Thank you very much for requesting me.
Are you still there
I'm doing some quick "brush up" reading.........seeing if any IRS regs are, or will be changed re: this subject
I'll be back in a few minutes.....please hang with me for just a few
Yes, you may use your husband's income for the Section 179 qualifications
You may use the Section 179 up to $25,000 for tx year 2013
Please see below:
Limits for SUVs or Crossover Vehicles with GVWR above 6,000lbs Certain vehicles (with a gross vehicle weight rating above 6,000 lbs but no more than 14,000 lbs) qualify for expensing up to $25,000 if the vehicle is financed and placed in service prior to December 31 and meet other conditions.
Does anything I purchase, car, computer equipment, have to be in the name of the business and have a license no. I wanted to purchase the car right away but I don't have the business license yet.
Are you filing as a Sole Proprietor?"
No, as an S corp
S Corp rules are a LITTLE different
Let me explain how this would work, and then I have a question for you
You are free to put the truck in your name, but, since this is an S Corp, you have to move the asset from personal to business
okay. Does that involve a transfer of title?
One way to do this is to "lease" to the S Corp the vehicle, but then you have to report as income the lease payment
putting the truck into the S Corp's name would be cleaner for thi
sorry, chat rooms are unforgiving for typing errors
I just want to make sure I get the 25,000 deduction this year.
I actually have a few questions for you, but I see you're typing, so I'
Yes, you can do that
Here's my question............why are you using the Section 179 means that you are depreciating this truck over 5 years, (at which point you would only be able to claim gas, maintenance, repairs, etc) as opposed to mileage that you can claim EVERY year
I need the deduction for this year. We took money out of our ira for expenses and then was socked with a tuition bill for my son because they said that since we used the ira for expenses (even though it was due to bills, medical, my sister's bills, etc, etc) they counted our ira as income. So I am going to start this business to eventually be able to help our income but I need some big deductions now.
This way we will have some of the income offset so maybe we can get money for his tuition. It's killing us and putting him into debt over his head.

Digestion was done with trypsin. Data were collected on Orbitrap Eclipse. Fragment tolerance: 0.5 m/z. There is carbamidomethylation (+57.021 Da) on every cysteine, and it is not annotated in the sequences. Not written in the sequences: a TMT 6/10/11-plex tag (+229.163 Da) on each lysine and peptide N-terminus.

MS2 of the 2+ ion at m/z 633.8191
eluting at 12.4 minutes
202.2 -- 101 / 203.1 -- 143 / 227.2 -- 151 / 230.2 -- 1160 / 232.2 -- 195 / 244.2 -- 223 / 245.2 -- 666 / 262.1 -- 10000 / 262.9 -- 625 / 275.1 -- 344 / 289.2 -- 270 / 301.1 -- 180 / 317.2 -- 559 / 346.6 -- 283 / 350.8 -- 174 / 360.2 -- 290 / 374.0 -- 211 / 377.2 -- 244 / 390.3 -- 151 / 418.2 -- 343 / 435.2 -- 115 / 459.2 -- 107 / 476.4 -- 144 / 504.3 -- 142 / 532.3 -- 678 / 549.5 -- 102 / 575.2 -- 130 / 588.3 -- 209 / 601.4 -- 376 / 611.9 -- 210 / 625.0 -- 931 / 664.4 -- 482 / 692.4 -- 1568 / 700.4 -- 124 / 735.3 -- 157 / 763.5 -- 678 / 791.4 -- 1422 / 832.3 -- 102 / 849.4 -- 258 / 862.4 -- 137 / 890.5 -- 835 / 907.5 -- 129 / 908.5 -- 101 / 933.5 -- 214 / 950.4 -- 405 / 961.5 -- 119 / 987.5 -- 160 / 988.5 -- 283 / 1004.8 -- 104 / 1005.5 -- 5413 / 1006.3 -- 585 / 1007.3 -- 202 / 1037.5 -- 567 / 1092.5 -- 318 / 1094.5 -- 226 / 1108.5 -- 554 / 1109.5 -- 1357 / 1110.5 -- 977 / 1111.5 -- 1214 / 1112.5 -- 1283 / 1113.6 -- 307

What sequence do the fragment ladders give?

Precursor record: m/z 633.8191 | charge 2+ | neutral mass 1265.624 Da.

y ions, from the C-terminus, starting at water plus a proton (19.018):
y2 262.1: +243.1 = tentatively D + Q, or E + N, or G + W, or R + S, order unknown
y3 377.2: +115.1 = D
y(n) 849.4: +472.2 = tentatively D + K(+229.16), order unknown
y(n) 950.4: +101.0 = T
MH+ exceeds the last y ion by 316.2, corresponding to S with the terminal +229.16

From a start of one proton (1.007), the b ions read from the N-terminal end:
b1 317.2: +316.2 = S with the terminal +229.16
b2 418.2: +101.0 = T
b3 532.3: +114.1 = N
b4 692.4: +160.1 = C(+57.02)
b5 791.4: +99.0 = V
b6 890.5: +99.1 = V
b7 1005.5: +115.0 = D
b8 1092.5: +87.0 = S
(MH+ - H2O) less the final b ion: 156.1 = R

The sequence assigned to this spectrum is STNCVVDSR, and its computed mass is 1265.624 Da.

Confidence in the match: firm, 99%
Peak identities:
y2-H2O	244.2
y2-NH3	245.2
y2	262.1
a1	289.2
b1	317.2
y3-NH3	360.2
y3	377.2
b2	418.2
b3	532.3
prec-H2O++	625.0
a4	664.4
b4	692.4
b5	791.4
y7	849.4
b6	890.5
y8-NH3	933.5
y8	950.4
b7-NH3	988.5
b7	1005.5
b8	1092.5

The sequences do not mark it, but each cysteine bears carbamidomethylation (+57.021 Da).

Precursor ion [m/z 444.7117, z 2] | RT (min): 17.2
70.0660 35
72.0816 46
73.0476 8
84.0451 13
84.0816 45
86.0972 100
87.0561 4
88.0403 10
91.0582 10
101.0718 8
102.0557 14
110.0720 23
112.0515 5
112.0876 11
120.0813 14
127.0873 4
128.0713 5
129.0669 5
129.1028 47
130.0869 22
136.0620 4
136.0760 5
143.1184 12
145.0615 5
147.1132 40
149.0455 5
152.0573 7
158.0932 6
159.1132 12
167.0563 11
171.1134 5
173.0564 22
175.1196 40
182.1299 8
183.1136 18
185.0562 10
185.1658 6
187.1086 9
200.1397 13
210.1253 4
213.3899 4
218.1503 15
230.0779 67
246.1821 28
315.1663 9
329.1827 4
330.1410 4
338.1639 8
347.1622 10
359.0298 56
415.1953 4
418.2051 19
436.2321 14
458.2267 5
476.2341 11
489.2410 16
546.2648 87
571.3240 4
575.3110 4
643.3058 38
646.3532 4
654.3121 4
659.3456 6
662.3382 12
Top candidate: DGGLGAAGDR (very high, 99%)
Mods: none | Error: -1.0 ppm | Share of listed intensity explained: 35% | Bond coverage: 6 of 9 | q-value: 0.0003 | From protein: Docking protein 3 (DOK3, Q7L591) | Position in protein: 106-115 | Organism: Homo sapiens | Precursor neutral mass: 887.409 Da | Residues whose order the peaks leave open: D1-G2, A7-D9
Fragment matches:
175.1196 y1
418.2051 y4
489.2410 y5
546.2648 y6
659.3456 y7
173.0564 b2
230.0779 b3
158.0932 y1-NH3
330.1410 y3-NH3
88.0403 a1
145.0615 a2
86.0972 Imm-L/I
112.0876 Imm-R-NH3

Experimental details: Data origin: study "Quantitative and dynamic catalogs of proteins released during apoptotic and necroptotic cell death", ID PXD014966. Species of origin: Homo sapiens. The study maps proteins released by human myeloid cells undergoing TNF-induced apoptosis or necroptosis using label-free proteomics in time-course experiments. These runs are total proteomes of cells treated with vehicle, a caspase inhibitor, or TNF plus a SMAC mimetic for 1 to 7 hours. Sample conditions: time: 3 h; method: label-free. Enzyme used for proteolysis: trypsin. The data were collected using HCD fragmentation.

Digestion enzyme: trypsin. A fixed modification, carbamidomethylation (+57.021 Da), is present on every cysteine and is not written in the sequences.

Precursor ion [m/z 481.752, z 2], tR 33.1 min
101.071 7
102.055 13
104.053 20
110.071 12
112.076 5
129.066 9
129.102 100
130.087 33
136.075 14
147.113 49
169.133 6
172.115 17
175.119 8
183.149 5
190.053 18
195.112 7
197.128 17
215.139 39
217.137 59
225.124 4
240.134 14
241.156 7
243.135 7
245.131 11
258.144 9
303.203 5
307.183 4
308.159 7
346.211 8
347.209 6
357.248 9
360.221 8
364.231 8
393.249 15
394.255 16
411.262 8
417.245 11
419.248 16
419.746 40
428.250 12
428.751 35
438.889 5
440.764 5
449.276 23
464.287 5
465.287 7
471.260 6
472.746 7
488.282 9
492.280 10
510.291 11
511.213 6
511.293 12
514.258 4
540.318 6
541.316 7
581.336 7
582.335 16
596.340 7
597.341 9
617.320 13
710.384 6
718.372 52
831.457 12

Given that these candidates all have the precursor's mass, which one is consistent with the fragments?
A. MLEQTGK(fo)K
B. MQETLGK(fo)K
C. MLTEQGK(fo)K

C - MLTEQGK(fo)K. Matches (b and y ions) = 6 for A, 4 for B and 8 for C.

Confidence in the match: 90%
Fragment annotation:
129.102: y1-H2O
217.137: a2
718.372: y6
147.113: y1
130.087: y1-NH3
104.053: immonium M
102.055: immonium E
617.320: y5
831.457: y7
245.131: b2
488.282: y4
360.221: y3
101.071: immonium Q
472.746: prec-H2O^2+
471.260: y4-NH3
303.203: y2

please forgive the bold typing....it sort of does that all on its own
but back to your business
No. We are older and are not being penalized for that but we didn't realize the school would count this as income. They don't distinguish I guess but all of it was for emergencies, etc. No mercy.
I think ANY entity (Sole Proprietorship, S Corp, Partnership, C Corp) is great, as long as you understand how it works
are you aware that you will have to pay yourself a salary?
that involves payroll taxes
It's going to be the S Corp because it's the least expensive. Yes I am aware of that.
I'm not trying in any shape way or form to change the entity you chose (S Corp) but Sole Proprietor costs nothing to start
it doesn't have a separate "business" tax return
you simply file a Schedule C along with your personal tax return
I always fear that someone doesn't get all the information they need to make the proper choice for them
If you feel you knew all the options, and chose S Corp, that's great
By the way....I'm sorry I didn't mention this before, but Congrats for opening the new business
Can I deduct the full $25,000 if the business has less than $25,000 income this year. Can the extra be deducted from my husbands income. We file jointly.
Does it matter if I use a regular corporation or an LLC and then file as an S Corp?
the "LLC" is sort of a "catch all phrase" meaning that it is not a tax entity in and of itself as an S Corp would be
They both seem to cost money to start. Is one better than the other?
however, If you file as a reg C Corp, you would have to file
to change the C Corp to an S Corp
Each entity has its own benefits and drawbacks
here's a website that gives you some additional information
My research indicates that I could get protection for my assets either way. So I would want to file my taxes as an S Corp. The fees to the state for the LLC seem to be higher than setting up a corporation. Is there a state tax advantage for the LLC versus an S Corp?
Generally, states recoginize S corps once they're filed with the Feds
A few states do have some adjustments, so you will want to check with your tax preparer
Thank you for your help. you were great.
You're most welcome
Please ask for me again if I can help you in the future